Types of Hardwood Flooring
Solid flooring is just as it sounds, a solid piece of wood milled from a single piece of timber. Solid floors are 3/4″ thick and come in widths ranging from 1 1/2″ to 5″. Because of it’s thickness, a solid floor can be refinished several times over generations of use. Solid floors are nailed down to either a plywood or OSB subfloor on or above grade.
Engineered Wood Flooring
Engineered wood is produced with 3-5 layers of hardwood that are cross stacked and bonded together under heat and pressure. As a result, engineered hardwood flooring is less likely to be affected by changes in humidity so it can be installed in any level of the home including over a concrete subfloors. Engineered floors can be stapled, glued, or floated.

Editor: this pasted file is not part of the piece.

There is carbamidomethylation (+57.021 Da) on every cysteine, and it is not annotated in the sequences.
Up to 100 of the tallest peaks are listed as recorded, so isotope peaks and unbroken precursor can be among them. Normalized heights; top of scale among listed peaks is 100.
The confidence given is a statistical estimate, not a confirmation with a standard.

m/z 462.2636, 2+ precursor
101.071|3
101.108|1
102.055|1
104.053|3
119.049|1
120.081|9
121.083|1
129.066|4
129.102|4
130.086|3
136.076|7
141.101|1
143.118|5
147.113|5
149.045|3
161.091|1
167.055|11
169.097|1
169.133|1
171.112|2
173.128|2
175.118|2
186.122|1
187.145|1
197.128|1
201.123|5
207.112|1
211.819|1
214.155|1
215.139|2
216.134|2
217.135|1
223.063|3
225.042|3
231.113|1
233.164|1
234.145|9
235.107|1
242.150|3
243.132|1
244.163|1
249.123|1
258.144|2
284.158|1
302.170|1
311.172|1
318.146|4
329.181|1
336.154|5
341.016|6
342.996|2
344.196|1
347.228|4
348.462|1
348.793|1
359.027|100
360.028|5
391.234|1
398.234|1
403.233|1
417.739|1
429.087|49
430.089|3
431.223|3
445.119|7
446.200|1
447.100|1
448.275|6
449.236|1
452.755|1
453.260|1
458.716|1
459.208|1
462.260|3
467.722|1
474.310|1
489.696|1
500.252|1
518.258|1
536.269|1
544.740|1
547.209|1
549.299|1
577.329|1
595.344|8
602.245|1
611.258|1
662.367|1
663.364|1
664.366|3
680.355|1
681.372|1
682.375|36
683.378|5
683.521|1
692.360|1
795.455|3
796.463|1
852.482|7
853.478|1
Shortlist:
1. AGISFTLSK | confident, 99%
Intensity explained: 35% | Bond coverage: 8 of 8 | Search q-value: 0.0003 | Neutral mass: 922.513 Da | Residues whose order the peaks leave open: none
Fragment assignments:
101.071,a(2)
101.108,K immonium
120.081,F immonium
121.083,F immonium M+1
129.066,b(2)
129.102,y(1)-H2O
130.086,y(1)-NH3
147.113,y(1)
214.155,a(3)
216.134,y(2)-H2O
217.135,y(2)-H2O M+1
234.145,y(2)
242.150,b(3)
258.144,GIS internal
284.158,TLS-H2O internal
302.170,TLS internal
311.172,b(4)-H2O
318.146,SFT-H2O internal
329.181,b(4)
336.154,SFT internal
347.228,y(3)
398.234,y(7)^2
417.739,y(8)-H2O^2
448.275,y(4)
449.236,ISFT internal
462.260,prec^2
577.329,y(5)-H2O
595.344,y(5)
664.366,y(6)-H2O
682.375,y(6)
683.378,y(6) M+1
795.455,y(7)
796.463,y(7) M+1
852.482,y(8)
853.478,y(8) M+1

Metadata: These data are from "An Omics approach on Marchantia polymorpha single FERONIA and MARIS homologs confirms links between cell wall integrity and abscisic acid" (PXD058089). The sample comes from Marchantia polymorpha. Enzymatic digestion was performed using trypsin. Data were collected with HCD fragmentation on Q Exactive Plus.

Unfinished floors come direct from the mill. No finishes or sealers are added by the manufacturer. Unfinished floors are sanded and finished onsite.. Most clients prefer unfinished because the floors become one uniform surface. Whereas most prefinished floors have a micro bevel on all sides of each plank. A more uniform surface makes the floor easier to clean and easier to restore in the future. Sealing and finishing floors onsite also provides a better overall seal for the floors.
Prefinished floors come direct from the factory sealed and finished. These floors only need to be installed. Pre finished floors are typically more expensive to buy than unfinished. However, the labor is a bit less since no sanding and finishing needs to be done on site. The main benefit of prefinished floors is projects can be done faster than with site finished. Prefinished floors will be more difficult to refinish in the future due to the micro bevel and the sealers and finishes used by the manufacturer. Prefinished floors are also more susceptible to water damage in the event of a leak because water can seep into the bevels where the wood is not sealed.